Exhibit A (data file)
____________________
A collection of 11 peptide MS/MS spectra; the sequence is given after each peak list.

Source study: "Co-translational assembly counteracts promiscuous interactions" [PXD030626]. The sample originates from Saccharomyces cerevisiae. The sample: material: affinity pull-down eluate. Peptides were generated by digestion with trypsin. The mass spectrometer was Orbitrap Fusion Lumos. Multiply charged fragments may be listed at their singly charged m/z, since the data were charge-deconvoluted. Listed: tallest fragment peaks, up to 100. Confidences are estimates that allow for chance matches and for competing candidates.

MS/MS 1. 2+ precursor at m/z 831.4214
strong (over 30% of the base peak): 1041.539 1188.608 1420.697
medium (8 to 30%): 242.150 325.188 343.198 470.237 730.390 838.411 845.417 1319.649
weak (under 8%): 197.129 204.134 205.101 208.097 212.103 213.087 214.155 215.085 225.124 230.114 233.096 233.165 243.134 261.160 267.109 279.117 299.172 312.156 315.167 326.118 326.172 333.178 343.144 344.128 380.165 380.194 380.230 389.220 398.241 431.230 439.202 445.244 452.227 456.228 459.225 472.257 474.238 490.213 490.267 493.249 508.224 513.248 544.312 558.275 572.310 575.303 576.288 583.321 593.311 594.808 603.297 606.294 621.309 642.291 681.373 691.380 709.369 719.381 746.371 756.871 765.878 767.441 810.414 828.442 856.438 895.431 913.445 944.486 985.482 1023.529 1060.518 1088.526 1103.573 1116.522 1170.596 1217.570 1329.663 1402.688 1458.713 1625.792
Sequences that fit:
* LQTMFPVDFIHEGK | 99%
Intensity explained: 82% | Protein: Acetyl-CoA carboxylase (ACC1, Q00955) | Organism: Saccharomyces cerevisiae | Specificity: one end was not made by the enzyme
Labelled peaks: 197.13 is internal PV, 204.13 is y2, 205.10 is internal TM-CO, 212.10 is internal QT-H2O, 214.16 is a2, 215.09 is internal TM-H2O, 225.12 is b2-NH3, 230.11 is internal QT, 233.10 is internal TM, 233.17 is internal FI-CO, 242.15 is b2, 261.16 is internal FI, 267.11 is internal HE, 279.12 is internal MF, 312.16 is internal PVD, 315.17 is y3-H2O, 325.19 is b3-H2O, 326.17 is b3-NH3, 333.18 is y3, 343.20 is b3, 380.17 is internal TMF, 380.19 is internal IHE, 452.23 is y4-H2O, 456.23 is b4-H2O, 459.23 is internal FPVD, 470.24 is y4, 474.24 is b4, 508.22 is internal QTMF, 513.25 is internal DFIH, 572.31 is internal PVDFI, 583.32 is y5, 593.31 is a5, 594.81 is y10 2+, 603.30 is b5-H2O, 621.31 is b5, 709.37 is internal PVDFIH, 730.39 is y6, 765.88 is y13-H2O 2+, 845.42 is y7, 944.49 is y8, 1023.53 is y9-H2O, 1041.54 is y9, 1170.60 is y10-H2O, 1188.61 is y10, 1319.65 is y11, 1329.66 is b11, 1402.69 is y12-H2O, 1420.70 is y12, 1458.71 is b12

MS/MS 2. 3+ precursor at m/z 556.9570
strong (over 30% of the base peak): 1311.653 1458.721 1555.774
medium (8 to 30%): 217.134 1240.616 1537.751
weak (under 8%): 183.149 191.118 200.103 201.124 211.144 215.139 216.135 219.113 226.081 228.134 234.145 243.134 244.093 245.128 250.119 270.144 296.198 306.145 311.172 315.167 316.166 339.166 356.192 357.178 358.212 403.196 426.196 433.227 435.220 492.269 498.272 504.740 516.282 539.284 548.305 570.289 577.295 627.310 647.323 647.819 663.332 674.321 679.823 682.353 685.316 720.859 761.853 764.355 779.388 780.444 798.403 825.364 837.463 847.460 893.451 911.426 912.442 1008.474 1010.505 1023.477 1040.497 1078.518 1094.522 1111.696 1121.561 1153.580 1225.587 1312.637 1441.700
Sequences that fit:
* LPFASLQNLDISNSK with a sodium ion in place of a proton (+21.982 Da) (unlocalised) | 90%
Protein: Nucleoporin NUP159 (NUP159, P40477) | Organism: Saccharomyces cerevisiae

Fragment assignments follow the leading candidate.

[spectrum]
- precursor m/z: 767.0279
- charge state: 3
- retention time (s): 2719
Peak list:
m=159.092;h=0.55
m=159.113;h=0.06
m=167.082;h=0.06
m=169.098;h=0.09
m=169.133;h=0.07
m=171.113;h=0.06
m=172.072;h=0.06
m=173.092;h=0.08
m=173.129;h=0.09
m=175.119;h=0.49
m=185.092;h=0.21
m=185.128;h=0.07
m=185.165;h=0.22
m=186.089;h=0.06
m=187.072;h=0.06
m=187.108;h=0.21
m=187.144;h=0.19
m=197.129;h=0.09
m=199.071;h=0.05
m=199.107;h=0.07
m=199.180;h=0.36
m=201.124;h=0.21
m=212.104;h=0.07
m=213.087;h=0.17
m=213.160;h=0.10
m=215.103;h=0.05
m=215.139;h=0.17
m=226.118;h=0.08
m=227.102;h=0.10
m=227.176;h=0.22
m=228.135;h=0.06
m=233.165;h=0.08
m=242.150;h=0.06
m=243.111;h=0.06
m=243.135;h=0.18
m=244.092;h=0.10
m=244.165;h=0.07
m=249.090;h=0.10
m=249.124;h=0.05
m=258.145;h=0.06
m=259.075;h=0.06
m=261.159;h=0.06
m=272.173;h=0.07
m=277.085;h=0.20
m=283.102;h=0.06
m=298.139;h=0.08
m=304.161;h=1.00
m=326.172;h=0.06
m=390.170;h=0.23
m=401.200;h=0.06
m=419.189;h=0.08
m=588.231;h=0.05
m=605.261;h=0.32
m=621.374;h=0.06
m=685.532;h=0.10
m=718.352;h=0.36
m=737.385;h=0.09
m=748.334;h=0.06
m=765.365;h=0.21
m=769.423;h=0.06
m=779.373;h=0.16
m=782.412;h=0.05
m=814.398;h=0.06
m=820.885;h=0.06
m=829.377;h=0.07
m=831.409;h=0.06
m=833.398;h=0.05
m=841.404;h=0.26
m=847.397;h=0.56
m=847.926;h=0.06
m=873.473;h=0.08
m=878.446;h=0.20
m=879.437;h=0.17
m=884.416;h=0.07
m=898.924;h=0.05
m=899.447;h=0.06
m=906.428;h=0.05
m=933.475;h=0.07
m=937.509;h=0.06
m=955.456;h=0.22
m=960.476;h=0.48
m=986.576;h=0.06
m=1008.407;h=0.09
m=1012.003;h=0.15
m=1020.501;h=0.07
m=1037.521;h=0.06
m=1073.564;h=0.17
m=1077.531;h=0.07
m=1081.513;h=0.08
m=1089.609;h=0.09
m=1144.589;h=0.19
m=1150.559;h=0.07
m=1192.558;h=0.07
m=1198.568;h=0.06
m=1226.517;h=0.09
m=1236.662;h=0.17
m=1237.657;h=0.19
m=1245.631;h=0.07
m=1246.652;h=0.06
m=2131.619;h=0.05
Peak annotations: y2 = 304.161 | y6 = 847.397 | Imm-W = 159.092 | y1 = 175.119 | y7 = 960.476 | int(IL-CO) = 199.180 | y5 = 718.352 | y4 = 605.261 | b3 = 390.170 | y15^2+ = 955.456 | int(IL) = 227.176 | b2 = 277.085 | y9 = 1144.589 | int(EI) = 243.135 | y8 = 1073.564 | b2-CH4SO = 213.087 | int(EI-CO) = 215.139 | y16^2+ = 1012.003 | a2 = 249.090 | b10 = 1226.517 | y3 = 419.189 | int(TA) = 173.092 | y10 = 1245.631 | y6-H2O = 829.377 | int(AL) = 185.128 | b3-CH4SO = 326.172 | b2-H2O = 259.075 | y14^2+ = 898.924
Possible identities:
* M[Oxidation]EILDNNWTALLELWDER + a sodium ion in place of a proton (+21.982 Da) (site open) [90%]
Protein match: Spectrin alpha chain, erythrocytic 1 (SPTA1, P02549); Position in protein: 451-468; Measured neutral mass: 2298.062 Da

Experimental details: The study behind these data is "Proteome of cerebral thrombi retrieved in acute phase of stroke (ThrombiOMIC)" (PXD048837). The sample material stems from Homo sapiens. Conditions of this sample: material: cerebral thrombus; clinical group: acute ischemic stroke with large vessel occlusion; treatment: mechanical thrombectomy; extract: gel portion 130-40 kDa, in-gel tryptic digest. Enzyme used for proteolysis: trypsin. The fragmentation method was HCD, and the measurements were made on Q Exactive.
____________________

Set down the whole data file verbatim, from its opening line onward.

A collection of 11 peptide MS/MS spectra; the sequence is given after each peak list.

Source study: "Co-translational assembly counteracts promiscuous interactions" [PXD030626]. The sample originates from Saccharomyces cerevisiae. The sample: material: affinity pull-down eluate. Peptides were generated by digestion with trypsin. The mass spectrometer was Orbitrap Fusion Lumos. Multiply charged fragments may be listed at their singly charged m/z, since the data were charge-deconvoluted. Listed: tallest fragment peaks, up to 100. Confidences are estimates that allow for chance matches and for competing candidates.

MS/MS 1. 2+ precursor at m/z 831.4214
strong (over 30% of the base peak): 1041.539 1188.608 1420.697
medium (8 to 30%): 242.150 325.188 343.198 470.237 730.390 838.411 845.417 1319.649
weak (under 8%): 197.129 204.134 205.101 208.097 212.103 213.087 214.155 215.085 225.124 230.114 233.096 233.165 243.134 261.160 267.109 279.117 299.172 312.156 315.167 326.118 326.172 333.178 343.144 344.128 380.165 380.194 380.230 389.220 398.241 431.230 439.202 445.244 452.227 456.228 459.225 472.257 474.238 490.213 490.267 493.249 508.224 513.248 544.312 558.275 572.310 575.303 576.288 583.321 593.311 594.808 603.297 606.294 621.309 642.291 681.373 691.380 709.369 719.381 746.371 756.871 765.878 767.441 810.414 828.442 856.438 895.431 913.445 944.486 985.482 1023.529 1060.518 1088.526 1103.573 1116.522 1170.596 1217.570 1329.663 1402.688 1458.713 1625.792
Sequences that fit:
* LQTMFPVDFIHEGK | 99%
Intensity explained: 82% | Protein: Acetyl-CoA carboxylase (ACC1, Q00955) | Organism: Saccharomyces cerevisiae | Specificity: one end was not made by the enzyme
Labelled peaks: 197.13 is internal PV, 204.13 is y2, 205.10 is internal TM-CO, 212.10 is internal QT-H2O, 214.16 is a2, 215.09 is internal TM-H2O, 225.12 is b2-NH3, 230.11 is internal QT, 233.10 is internal TM, 233.17 is internal FI-CO, 242.15 is b2, 261.16 is internal FI, 267.11 is internal HE, 279.12 is internal MF, 312.16 is internal PVD, 315.17 is y3-H2O, 325.19 is b3-H2O, 326.17 is b3-NH3, 333.18 is y3, 343.20 is b3, 380.17 is internal TMF, 380.19 is internal IHE, 452.23 is y4-H2O, 456.23 is b4-H2O, 459.23 is internal FPVD, 470.24 is y4, 474.24 is b4, 508.22 is internal QTMF, 513.25 is internal DFIH, 572.31 is internal PVDFI, 583.32 is y5, 593.31 is a5, 594.81 is y10 2+, 603.30 is b5-H2O, 621.31 is b5, 709.37 is internal PVDFIH, 730.39 is y6, 765.88 is y13-H2O 2+, 845.42 is y7, 944.49 is y8, 1023.53 is y9-H2O, 1041.54 is y9, 1170.60 is y10-H2O, 1188.61 is y10, 1319.65 is y11, 1329.66 is b11, 1402.69 is y12-H2O, 1420.70 is y12, 1458.71 is b12

MS/MS 2. 3+ precursor at m/z 556.9570
strong (over 30% of the base peak): 1311.653 1458.721 1555.774
medium (8 to 30%): 217.134 1240.616 1537.751
weak (under 8%): 183.149 191.118 200.103 201.124 211.144 215.139 216.135 219.113 226.081 228.134 234.145 243.134 244.093 245.128 250.119 270.144 296.198 306.145 311.172 315.167 316.166 339.166 356.192 357.178 358.212 403.196 426.196 433.227 435.220 492.269 498.272 504.740 516.282 539.284 548.305 570.289 577.295 627.310 647.323 647.819 663.332 674.321 679.823 682.353 685.316 720.859 761.853 764.355 779.388 780.444 798.403 825.364 837.463 847.460 893.451 911.426 912.442 1008.474 1010.505 1023.477 1040.497 1078.518 1094.522 1111.696 1121.561 1153.580 1225.587 1312.637 1441.700
Sequences that fit:
* LPFASLQNLDISNSK with a sodium ion in place of a proton (+21.982 Da) (unlocalised) | 90%
Protein: Nucleoporin NUP159 (NUP159, P40477) | Organism: Saccharomyces cerevisiae

Fragment assignments follow the leading candidate.

[spectrum]
- precursor m/z: 767.0279
- charge state: 3
- retention time (s): 2719
Peak list:
m=159.092;h=0.55
m=159.113;h=0.06
m=167.082;h=0.06
m=169.098;h=0.09
m=169.133;h=0.07
m=171.113;h=0.06
m=172.072;h=0.06
m=173.092;h=0.08
m=173.129;h=0.09
m=175.119;h=0.49
m=185.092;h=0.21
m=185.128;h=0.07
m=185.165;h=0.22
m=186.089;h=0.06
m=187.072;h=0.06
m=187.108;h=0.21
m=187.144;h=0.19
m=197.129;h=0.09
m=199.071;h=0.05
m=199.107;h=0.07
m=199.180;h=0.36
m=201.124;h=0.21
m=212.104;h=0.07
m=213.087;h=0.17
m=213.160;h=0.10
m=215.103;h=0.05
m=215.139;h=0.17
m=226.118;h=0.08
m=227.102;h=0.10
m=227.176;h=0.22
m=228.135;h=0.06
m=233.165;h=0.08
m=242.150;h=0.06
m=243.111;h=0.06
m=243.135;h=0.18
m=244.092;h=0.10
m=244.165;h=0.07
m=249.090;h=0.10
m=249.124;h=0.05
m=258.145;h=0.06
m=259.075;h=0.06
m=261.159;h=0.06
m=272.173;h=0.07
m=277.085;h=0.20
m=283.102;h=0.06
m=298.139;h=0.08
m=304.161;h=1.00
m=326.172;h=0.06
m=390.170;h=0.23
m=401.200;h=0.06
m=419.189;h=0.08
m=588.231;h=0.05
m=605.261;h=0.32
m=621.374;h=0.06
m=685.532;h=0.10
m=718.352;h=0.36
m=737.385;h=0.09
m=748.334;h=0.06
m=765.365;h=0.21
m=769.423;h=0.06
m=779.373;h=0.16
m=782.412;h=0.05
m=814.398;h=0.06
m=820.885;h=0.06
m=829.377;h=0.07
m=831.409;h=0.06
m=833.398;h=0.05
m=841.404;h=0.26
m=847.397;h=0.56
m=847.926;h=0.06
m=873.473;h=0.08
m=878.446;h=0.20
m=879.437;h=0.17
m=884.416;h=0.07
m=898.924;h=0.05
m=899.447;h=0.06
m=906.428;h=0.05
m=933.475;h=0.07
m=937.509;h=0.06
m=955.456;h=0.22
m=960.476;h=0.48
m=986.576;h=0.06
m=1008.407;h=0.09
m=1012.003;h=0.15
m=1020.501;h=0.07
m=1037.521;h=0.06
m=1073.564;h=0.17
m=1077.531;h=0.07
m=1081.513;h=0.08
m=1089.609;h=0.09
m=1144.589;h=0.19
m=1150.559;h=0.07
m=1192.558;h=0.07
m=1198.568;h=0.06
m=1226.517;h=0.09
m=1236.662;h=0.17
m=1237.657;h=0.19
m=1245.631;h=0.07
m=1246.652;h=0.06
m=2131.619;h=0.05
Peak annotations: y2 = 304.161 | y6 = 847.397 | Imm-W = 159.092 | y1 = 175.119 | y7 = 960.476 | int(IL-CO) = 199.180 | y5 = 718.352 | y4 = 605.261 | b3 = 390.170 | y15^2+ = 955.456 | int(IL) = 227.176 | b2 = 277.085 | y9 = 1144.589 | int(EI) = 243.135 | y8 = 1073.564 | b2-CH4SO = 213.087 | int(EI-CO) = 215.139 | y16^2+ = 1012.003 | a2 = 249.090 | b10 = 1226.517 | y3 = 419.189 | int(TA) = 173.092 | y10 = 1245.631 | y6-H2O = 829.377 | int(AL) = 185.128 | b3-CH4SO = 326.172 | b2-H2O = 259.075 | y14^2+ = 898.924
Possible identities:
* M[Oxidation]EILDNNWTALLELWDER + a sodium ion in place of a proton (+21.982 Da) (site open) [90%]
Protein match: Spectrin alpha chain, erythrocytic 1 (SPTA1, P02549); Position in protein: 451-468; Measured neutral mass: 2298.062 Da

Experimental details: The study behind these data is "Proteome of cerebral thrombi retrieved in acute phase of stroke (ThrombiOMIC)" (PXD048837). The sample material stems from Homo sapiens. Conditions of this sample: material: cerebral thrombus; clinical group: acute ischemic stroke with large vessel occlusion; treatment: mechanical thrombectomy; extract: gel portion 130-40 kDa, in-gel tryptic digest. Enzyme used for proteolysis: trypsin. The fragmentation method was HCD, and the measurements were made on Q Exactive.